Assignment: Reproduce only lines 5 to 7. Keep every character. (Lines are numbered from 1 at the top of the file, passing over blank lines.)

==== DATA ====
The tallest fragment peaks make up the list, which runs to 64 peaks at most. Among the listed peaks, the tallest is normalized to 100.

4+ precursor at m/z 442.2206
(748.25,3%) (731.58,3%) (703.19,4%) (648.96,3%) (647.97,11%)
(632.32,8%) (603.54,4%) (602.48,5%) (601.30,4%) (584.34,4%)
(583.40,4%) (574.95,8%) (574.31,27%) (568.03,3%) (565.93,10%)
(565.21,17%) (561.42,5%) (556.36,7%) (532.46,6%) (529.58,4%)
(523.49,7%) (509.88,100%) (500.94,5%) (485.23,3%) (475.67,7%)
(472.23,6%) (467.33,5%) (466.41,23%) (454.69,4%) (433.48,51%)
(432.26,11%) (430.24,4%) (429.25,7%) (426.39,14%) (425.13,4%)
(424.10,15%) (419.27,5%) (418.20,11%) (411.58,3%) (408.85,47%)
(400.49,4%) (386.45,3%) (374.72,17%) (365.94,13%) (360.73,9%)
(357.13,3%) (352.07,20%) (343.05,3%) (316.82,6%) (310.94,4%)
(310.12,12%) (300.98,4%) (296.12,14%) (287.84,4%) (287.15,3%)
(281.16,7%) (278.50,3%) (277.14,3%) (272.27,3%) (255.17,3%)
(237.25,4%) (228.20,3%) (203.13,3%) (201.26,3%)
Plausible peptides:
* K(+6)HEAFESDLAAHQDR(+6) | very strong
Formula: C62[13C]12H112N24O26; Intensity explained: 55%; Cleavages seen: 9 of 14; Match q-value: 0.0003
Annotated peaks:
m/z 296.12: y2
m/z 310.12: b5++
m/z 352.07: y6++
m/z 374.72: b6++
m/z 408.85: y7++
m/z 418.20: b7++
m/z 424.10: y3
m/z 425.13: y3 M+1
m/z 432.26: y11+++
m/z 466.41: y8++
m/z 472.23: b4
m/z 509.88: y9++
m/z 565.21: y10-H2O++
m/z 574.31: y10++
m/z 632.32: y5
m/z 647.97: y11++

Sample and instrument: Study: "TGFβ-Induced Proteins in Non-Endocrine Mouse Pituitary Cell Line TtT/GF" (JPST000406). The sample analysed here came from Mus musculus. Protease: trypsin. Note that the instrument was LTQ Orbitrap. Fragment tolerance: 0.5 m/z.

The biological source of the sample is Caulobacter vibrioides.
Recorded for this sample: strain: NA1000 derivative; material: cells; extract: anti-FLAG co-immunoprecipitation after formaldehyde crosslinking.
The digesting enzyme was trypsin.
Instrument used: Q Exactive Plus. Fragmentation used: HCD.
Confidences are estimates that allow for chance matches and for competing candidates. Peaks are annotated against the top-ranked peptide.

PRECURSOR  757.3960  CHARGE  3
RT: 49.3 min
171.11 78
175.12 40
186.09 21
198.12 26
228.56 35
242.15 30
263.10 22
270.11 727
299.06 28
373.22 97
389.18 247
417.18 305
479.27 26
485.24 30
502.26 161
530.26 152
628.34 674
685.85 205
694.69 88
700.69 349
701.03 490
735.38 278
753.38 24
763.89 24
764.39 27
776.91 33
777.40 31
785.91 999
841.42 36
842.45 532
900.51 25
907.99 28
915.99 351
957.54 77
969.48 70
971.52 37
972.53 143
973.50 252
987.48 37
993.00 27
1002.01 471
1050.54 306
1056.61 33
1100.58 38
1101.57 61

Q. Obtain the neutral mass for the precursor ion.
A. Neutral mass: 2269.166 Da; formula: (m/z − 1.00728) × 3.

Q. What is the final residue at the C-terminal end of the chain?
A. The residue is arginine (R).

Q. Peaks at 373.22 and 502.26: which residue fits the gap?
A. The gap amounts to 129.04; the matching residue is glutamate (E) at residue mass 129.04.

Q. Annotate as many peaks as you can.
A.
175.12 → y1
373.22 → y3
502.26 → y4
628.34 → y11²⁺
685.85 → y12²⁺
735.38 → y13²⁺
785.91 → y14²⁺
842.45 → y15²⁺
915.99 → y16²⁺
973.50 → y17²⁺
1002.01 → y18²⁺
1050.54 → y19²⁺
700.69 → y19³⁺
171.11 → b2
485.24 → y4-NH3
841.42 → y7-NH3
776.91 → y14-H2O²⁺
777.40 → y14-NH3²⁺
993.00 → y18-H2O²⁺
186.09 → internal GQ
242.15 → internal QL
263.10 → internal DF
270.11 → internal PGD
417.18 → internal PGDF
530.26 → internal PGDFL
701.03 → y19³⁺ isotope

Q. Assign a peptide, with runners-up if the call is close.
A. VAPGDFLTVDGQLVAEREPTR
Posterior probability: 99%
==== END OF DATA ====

(583.40,4%) (574.95,8%) (574.31,27%) (568.03,3%) (565.93,10%)
(565.21,17%) (561.42,5%) (556.36,7%) (532.46,6%) (529.58,4%)
(523.49,7%) (509.88,100%) (500.94,5%) (485.23,3%) (475.67,7%)